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~ Francine Conley ~

"Windows" (2002)

VHS videos and DVD samples available upon request

Artist's Statement
In the poem, "Les Fenêtres" (Windows), Charles Baudelaire sits in his city apartment and looks out the window.  Beyond the waving rooftops he spots an old woman in her apartment.  He invents her life, suggesting that he gleans more by observing her through a closed window than he would face to face.  He asks, what does it matter what the reality outside of me might be, so long as it has helped me to live, to feel that I am and what I am?
Baudelaire reminds us that windows are irresistible forces of invention.  They are objects of joy, intrigue, and menace.  An open window incites curiosity; a closed window, silence; a boarded window, fear.  Broken and jailed windows remind us of our helplessness and vulnerability, barn windows inspire us to look out onto vast, open country.
For me, windows were my first books; they invited me to read the world outside, memorize other people's routines, and delight in a day's unexpected surprises - like the man I saw crawl on his neighbor's roof to save the piece of brie that had fallen from his window one floor above.
Through the years, I have come to think of windows as objects that allow us a necessary, but at times dangerous, separation from each other.  Think of being stuck in a traffic jam, the hundreds of windows inching by, and the faces we consciously or unconsciously ignore.
While Baudelaire seems content to observe without being observed, "Windows" grew out of my desire to ask his poem:  what if the woman looks back at you?  What would she say?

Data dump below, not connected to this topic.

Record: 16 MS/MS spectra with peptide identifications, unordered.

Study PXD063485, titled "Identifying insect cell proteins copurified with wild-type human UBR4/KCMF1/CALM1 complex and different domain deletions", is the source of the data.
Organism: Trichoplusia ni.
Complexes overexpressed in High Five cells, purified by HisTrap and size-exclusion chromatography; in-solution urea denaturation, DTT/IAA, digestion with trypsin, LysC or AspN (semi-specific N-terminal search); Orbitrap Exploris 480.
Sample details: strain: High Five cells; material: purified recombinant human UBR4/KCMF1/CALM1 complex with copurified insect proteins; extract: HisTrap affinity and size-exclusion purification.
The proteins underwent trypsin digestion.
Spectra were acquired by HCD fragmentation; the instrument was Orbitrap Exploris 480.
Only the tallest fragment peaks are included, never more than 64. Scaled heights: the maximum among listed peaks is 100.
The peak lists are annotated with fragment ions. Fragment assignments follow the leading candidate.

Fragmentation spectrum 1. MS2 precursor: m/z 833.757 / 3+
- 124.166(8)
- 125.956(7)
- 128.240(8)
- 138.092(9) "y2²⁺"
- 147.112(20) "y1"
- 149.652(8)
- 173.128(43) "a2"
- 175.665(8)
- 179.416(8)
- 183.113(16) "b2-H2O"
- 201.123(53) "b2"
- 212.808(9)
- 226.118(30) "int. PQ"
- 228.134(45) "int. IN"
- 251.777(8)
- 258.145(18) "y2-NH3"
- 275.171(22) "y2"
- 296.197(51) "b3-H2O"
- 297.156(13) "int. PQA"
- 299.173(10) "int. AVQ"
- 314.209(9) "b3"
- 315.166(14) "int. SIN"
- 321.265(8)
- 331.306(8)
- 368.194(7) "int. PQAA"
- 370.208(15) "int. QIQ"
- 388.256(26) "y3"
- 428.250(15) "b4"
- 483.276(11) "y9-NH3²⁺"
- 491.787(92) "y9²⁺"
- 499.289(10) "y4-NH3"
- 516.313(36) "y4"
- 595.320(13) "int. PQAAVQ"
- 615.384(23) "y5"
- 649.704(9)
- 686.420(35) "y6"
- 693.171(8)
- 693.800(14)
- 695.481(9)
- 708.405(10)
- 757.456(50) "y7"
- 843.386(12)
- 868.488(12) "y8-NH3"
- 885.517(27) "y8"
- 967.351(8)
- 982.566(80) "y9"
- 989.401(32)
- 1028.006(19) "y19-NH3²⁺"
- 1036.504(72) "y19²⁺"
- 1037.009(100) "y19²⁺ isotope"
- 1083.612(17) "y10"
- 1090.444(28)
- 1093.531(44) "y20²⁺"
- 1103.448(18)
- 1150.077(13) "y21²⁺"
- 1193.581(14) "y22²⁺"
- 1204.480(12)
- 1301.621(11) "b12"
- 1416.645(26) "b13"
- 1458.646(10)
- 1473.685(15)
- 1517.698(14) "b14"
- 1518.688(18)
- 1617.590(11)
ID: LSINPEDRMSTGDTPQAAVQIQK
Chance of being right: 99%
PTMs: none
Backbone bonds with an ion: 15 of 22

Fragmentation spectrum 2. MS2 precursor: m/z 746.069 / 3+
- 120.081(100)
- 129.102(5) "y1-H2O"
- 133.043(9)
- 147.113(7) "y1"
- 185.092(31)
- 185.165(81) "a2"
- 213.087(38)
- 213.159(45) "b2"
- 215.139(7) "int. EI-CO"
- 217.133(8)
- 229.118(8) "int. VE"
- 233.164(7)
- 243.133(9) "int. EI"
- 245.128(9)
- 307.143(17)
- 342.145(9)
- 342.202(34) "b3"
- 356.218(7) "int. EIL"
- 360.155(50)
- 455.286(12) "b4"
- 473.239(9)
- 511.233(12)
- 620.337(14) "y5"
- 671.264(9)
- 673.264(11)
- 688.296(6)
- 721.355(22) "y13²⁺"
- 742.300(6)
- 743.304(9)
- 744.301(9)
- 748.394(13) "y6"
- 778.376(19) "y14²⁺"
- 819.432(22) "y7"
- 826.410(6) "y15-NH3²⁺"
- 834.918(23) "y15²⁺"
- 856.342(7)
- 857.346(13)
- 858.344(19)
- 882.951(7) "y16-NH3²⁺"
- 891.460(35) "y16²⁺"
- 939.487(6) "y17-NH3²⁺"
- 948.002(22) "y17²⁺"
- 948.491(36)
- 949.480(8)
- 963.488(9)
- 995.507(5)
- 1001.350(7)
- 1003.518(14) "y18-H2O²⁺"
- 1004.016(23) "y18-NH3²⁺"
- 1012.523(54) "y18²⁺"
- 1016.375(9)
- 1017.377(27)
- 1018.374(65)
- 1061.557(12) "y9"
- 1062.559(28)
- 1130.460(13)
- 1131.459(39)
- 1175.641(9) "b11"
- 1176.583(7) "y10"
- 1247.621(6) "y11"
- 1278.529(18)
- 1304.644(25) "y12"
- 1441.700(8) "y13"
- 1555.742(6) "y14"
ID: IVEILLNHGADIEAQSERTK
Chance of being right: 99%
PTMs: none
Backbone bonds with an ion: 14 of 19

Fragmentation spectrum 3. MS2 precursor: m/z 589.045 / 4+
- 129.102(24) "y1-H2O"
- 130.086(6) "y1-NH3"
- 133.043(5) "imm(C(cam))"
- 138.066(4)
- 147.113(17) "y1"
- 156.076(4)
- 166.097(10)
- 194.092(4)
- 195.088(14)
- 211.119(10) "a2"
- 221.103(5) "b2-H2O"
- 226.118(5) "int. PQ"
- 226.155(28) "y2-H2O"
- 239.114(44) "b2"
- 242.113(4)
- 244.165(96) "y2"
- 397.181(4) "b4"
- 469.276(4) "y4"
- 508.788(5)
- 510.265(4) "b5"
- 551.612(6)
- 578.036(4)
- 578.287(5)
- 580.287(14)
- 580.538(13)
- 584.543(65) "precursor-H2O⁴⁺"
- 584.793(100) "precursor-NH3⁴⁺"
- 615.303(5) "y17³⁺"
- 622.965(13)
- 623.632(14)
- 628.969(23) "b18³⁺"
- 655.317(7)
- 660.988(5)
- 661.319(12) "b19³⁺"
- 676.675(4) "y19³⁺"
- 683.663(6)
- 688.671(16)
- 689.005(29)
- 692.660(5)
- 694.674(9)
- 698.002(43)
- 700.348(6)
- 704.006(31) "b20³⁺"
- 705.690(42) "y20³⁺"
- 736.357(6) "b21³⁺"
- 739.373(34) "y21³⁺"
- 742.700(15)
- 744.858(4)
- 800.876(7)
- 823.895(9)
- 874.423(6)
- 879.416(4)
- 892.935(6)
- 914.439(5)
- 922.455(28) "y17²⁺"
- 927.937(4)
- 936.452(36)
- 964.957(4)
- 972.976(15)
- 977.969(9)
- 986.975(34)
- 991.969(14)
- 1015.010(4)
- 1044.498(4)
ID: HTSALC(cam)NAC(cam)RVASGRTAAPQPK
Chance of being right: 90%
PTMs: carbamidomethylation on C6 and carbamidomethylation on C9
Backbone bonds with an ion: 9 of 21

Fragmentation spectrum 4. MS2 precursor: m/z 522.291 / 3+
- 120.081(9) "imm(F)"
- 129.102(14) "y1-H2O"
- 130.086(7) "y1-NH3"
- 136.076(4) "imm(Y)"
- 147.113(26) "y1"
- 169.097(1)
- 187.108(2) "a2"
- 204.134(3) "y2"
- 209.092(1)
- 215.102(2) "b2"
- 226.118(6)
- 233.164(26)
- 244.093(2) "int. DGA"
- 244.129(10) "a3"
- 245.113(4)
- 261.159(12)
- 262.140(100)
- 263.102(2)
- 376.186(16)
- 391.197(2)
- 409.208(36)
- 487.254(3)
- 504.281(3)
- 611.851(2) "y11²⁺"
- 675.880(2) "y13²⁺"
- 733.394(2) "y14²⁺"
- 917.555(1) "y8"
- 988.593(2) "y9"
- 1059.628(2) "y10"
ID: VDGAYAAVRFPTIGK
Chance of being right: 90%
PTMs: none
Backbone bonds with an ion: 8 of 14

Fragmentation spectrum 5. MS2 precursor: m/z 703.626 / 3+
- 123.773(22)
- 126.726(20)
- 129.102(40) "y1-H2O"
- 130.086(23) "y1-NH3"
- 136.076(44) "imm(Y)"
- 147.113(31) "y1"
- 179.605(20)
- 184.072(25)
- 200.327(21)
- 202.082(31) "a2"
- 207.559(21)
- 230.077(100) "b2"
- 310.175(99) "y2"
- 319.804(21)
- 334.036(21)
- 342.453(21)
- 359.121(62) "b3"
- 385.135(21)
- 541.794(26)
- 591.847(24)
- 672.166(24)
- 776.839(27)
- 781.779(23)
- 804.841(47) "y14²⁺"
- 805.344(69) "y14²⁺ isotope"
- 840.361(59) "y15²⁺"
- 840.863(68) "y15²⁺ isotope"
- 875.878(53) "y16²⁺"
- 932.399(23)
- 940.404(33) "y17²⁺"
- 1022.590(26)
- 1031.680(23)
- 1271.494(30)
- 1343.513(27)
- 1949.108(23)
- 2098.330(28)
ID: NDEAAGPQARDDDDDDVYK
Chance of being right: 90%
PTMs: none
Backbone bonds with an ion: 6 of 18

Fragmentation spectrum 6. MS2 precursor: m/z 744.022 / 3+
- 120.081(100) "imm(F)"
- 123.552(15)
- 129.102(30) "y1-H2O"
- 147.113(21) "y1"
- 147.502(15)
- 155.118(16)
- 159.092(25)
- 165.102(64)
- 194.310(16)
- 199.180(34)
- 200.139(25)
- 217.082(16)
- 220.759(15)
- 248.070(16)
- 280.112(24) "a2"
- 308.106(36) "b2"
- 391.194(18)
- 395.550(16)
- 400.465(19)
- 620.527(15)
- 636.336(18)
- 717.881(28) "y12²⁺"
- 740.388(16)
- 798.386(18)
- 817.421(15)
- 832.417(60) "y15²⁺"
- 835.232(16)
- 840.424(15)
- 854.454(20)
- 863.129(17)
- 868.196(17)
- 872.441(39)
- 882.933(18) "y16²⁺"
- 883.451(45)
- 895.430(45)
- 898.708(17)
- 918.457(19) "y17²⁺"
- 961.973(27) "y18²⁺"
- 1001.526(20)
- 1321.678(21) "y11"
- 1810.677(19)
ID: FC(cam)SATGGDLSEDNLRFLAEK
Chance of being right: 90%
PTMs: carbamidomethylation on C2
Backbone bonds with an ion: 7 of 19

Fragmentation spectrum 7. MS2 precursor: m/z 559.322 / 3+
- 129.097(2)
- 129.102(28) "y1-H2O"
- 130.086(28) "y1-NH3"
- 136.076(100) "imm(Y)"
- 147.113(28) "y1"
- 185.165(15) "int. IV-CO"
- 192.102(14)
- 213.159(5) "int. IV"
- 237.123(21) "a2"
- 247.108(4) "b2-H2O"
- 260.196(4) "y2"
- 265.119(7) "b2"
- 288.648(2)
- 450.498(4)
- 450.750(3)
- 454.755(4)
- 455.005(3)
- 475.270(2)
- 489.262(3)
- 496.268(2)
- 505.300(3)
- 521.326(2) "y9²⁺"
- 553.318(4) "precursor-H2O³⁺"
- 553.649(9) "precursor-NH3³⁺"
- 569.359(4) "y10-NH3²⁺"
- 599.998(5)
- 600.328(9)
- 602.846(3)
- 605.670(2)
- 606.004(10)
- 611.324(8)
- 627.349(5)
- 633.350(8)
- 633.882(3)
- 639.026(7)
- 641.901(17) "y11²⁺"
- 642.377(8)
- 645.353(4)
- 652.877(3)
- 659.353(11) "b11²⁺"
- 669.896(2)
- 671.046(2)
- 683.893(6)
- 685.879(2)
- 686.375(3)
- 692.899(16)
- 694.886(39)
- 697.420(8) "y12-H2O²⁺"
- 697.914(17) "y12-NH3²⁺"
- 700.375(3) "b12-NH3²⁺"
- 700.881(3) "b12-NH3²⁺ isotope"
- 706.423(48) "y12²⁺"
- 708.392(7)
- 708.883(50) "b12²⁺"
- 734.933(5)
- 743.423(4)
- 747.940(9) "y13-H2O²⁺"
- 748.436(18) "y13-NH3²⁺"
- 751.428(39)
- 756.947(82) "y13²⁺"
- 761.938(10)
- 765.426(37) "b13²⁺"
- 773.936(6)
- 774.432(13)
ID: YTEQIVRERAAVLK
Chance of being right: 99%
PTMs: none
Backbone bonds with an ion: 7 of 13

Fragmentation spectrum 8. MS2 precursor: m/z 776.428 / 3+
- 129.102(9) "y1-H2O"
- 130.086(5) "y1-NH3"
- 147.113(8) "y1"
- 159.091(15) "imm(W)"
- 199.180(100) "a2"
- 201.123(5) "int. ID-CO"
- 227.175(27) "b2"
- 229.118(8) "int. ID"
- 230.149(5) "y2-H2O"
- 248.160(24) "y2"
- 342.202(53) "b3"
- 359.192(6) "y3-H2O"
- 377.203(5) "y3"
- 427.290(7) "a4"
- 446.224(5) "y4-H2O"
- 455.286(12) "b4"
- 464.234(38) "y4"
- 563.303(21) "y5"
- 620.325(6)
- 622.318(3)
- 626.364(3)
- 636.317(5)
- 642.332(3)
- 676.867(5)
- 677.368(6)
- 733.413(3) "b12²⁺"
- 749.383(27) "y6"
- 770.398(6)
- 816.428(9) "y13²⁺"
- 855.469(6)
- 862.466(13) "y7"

"Windows" is an invitation to listen and look more closely at each other, at what we are and what we are becoming.  Tonight, you will see a combination of characters found, borrowed, and imagined.  The script is a blend of the following:  stories I have been told by friends and acquaintances; stories I have overheard from strangers; literature and paintings I have studied; and finally, discussions I've had with my students on the topic of windows.
To me, the characters created in this play are like the old woman in Baudelaire's poem banging open her window and begging to tell her version of reality as she lives it.  I hope the stories told tonight will remind us, like windows, to ask questions.
May 2002

Performance History
  • Spotlight Room, Madison Civic Center, Madison, WI, May 2002 (premiere)
Artistic Staff
Brent Goodman (original music, music director) is a musician and writer from Madison, WI.  Windows marks his second collaboration with Francine.  His original music has appeared in The Purse Project (2000) and on the soundtracks of two Wisconsin Film Fest documentaries:  What is Normal? (2001) and The Sid Boyum Sculpture Project (2002).  Brent has an MFA in Poetry from Purdue University, where he was a Lecturer of English.
Jodi Samuels (lighting designer, technical director) is a theatre scholar and techie.  She has a Ph.D. in French and theatre history from UW-Madison and is the Manager and Technical Director for the Théâtre de la Chandelle Verte theatre troupe.  Previous Madison-area theatrical credits include Technical Director for Paroles (1998); Assistant Director, Technical Director, Costume & Lighting Designer for Le Malade imaginaire (1999); and Lighting Designer for Les Crasseux (2000), Ubu Roi (2001), and Huis Clos (2002).
Gregg Williard and Erika Hughes (set designers).  Gregg worked with Francine as set designer and video artist on four previous shows and is currently the set designer for the Théâtre de la Chandelle Verte theatre troupe.  He is a painter, writer, and host of the radio program "Fiction Jones" on WORT in Madison, WI.  Erika is a Masters student in the Department of Theatre & Drama at UW-Madison.  She designed costumes for the Théâtre de la Chandelle Verte's production of Huis Clos, and without her, Windows would have no screens.
“Francine Conley [is] always listening, picking up on what people say, how they say it … she’s also watching… as a woman digs through her purse in a bistro in Paris, or as two men sit in the car next to hers on their own cell phones. The material inevitably finds its way into her art."  -- Samara Kalk, The Capital Times, 2002